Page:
Why maximum energy transfer at natural frequency even if max amplitude occurs below $f_0$

Interesting question. Note that the power transfer is $$P=\frac{1}{\tau}\int_0^\tau F(t)v(t)\,\mathrm dt$$ where $F(t)$ is the applied force, $v(t)$ is the velocity of the oscillation, and $\tau$ is the length of the period of the oscillation (this is just a simple extension of the usual rule for work, $w=Fd$, to time-varying systems).

The usual forced oscillator $$m x''(t)=-kx(t)-\gamma x'(t)+A\sin(\omega t)$$ has steady-state solution $$x(t)=\frac{A }{\sqrt{\left(k-m\omega^2\right)^2+\gamma ^2 \omega ^2}}\sin \left(\omega t+\tan ^{-1}\left(k-m \omega ^2,-\gamma \omega \right) \right).$$

Since the user-applied force is $F(t)=A\sin(\omega t)$, the velocity is $v(t)=x'(t)$ and $\tau=2\pi/\omega$, we obtain \begin{align}P&=\frac{\omega}{2\pi}\int_0^{2\pi/\omega} A\sin(\omega t)\frac{A \omega \cos \left(\omega t+\tan ^{-1}\left(k-m \omega ^2,-\gamma \omega \right)\right)}{\sqrt{\left(k-m\omega^2\right)^2+\gamma ^2 \omega ^2}}\,\mathrm dt\\&=\frac{\frac{1}{2}A^2 \gamma \omega ^2}{\left(k-m \omega ^2\right)^2+\gamma ^2 \omega ^2}\,.\end{align} Solving $$\frac{\mathrm dP}{\mathrm d\omega}=0$$ for $\omega$ yields $$\omega=\sqrt{\frac{k}{m}}$$ which is exactly the natural frequency.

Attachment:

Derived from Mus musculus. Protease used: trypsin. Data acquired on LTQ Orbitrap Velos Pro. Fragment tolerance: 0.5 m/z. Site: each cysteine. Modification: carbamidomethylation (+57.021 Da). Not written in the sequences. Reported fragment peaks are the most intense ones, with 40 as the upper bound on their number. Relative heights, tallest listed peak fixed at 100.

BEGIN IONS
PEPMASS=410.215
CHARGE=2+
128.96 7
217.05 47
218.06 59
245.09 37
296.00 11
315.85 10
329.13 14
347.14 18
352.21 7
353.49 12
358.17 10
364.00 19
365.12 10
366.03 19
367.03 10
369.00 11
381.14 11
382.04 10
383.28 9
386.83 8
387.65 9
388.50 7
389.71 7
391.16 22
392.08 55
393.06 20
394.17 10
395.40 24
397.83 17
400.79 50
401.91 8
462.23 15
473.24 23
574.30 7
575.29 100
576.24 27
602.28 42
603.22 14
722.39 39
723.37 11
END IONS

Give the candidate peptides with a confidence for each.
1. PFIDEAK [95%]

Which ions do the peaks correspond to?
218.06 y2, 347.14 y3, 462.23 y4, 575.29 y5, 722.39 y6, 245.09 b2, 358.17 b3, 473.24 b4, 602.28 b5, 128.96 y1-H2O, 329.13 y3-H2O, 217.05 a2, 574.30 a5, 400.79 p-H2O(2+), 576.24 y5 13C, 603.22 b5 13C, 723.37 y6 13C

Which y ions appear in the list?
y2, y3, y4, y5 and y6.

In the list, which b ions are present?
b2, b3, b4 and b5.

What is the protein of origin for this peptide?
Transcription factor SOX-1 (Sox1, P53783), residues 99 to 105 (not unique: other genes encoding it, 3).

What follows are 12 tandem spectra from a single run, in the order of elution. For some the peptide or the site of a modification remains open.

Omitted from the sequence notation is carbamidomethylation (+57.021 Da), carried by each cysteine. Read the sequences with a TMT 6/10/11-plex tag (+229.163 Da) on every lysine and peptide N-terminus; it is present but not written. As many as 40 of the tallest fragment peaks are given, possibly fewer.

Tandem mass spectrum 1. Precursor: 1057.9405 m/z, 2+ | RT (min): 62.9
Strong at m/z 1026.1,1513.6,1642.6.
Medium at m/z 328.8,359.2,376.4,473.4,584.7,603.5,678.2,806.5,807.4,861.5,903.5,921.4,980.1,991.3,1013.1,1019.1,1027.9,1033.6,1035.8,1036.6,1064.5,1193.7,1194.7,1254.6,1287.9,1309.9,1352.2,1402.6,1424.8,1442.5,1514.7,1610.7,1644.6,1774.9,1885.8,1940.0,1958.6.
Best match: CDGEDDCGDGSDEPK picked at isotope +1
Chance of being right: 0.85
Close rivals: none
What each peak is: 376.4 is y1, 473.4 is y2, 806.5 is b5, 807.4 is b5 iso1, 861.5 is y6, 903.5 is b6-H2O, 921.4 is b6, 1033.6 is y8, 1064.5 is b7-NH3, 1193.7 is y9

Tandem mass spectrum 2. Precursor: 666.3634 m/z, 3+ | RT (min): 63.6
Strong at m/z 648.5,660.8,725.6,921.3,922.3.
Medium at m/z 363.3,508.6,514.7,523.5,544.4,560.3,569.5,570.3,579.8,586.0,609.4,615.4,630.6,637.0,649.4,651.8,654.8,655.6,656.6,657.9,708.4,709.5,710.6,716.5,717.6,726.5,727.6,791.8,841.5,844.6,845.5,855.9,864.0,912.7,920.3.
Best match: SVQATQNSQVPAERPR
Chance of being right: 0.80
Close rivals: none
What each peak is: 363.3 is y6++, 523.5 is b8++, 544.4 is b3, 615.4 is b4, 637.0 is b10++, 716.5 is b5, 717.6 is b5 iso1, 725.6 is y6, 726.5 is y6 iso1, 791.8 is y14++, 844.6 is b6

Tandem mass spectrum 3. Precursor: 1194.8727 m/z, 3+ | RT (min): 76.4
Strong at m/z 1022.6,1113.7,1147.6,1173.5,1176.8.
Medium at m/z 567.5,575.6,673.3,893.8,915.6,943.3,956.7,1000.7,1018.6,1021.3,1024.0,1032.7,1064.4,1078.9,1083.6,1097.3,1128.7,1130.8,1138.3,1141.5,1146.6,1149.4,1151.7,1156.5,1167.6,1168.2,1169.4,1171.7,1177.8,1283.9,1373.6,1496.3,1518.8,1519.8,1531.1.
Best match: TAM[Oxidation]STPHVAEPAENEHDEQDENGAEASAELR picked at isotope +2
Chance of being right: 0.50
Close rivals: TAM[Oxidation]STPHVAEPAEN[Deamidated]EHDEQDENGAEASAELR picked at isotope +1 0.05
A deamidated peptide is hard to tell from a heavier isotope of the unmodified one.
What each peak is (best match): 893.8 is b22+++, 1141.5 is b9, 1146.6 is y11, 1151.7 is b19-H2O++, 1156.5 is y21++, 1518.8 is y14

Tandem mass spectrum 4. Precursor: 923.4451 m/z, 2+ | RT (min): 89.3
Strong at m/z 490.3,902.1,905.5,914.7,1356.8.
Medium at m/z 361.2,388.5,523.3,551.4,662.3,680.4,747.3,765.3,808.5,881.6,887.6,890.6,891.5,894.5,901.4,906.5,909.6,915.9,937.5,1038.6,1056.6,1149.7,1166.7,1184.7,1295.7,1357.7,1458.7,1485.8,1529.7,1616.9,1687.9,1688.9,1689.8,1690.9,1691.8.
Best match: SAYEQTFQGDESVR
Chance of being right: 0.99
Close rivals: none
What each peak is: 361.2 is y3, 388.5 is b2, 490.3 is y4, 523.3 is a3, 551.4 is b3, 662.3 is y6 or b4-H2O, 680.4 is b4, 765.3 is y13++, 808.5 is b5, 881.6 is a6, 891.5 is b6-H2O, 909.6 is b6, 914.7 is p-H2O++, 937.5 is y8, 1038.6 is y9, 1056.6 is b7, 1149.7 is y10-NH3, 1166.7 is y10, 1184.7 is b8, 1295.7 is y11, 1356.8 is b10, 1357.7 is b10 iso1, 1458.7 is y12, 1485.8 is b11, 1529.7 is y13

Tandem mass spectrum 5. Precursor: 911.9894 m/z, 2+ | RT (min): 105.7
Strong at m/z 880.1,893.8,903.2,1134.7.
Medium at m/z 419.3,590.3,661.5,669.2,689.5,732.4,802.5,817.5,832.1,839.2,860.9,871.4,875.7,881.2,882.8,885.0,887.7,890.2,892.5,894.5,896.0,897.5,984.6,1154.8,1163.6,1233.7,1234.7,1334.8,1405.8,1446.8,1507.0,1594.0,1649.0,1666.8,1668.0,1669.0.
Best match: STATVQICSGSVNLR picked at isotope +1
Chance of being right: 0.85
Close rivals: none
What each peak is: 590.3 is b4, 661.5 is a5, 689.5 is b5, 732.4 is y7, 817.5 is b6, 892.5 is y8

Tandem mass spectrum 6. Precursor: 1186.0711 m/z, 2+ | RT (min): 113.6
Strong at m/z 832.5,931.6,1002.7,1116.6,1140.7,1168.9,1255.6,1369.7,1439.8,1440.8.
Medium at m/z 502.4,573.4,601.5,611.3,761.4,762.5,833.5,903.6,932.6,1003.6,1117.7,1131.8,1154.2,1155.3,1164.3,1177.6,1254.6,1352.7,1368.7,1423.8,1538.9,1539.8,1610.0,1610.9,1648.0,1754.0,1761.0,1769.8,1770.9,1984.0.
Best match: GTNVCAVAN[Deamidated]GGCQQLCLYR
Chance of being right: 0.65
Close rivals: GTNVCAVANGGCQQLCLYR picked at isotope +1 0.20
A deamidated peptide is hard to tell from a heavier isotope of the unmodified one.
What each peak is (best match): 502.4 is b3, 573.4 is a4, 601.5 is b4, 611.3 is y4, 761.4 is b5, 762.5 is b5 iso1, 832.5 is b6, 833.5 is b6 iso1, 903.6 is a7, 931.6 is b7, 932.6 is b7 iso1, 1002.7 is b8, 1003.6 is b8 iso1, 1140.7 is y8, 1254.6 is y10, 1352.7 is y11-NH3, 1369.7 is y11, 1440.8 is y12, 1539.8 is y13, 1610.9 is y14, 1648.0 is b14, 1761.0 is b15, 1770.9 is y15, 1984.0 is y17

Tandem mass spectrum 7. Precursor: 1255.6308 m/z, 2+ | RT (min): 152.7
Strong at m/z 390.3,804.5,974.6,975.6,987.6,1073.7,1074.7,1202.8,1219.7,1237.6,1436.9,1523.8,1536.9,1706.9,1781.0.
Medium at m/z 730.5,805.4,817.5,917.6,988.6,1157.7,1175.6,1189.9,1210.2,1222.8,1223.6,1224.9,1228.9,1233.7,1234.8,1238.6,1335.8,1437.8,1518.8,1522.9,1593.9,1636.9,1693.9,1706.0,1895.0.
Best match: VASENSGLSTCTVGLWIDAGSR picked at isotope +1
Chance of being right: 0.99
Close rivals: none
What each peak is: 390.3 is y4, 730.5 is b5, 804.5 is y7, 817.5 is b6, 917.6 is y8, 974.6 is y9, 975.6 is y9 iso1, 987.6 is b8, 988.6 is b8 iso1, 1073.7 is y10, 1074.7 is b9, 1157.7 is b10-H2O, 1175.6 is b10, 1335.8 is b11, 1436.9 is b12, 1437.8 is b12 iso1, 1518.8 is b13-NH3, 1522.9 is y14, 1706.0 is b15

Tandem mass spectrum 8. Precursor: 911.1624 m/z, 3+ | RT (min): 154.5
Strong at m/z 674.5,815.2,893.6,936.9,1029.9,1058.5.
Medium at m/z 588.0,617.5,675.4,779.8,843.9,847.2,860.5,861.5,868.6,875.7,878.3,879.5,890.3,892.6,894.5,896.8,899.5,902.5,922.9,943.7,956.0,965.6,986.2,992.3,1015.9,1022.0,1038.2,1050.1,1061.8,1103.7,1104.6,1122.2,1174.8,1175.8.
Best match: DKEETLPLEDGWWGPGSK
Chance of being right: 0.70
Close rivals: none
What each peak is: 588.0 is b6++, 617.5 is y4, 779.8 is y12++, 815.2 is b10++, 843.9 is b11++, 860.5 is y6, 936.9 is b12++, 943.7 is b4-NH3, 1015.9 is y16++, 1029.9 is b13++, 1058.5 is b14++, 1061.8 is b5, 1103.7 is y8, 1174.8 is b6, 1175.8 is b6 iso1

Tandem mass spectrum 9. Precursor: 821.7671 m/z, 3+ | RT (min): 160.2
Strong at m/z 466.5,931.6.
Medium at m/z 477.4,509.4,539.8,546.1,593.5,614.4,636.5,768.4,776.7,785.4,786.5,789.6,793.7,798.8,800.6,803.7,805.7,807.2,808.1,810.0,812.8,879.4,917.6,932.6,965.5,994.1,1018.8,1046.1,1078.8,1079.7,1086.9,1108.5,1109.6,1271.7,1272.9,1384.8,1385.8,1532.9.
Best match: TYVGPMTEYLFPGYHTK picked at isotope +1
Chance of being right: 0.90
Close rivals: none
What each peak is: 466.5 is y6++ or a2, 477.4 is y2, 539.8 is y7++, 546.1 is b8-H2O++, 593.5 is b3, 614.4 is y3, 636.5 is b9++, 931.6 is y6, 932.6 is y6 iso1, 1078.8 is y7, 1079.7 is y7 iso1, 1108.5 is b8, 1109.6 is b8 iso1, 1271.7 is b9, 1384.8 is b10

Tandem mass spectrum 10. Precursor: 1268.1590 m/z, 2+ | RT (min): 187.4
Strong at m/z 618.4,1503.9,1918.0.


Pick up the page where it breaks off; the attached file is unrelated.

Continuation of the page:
Thus, somewhat paradoxically, maximum power transfer occurs when the forcing is at the natural frequency, even though the vibrational amplitude is not maximum.

(Minor note: I am using the two-argument arctangent function $\tan^{-1}(a,b)$ as it is defined in Mathematica, ArcTan[a,b]).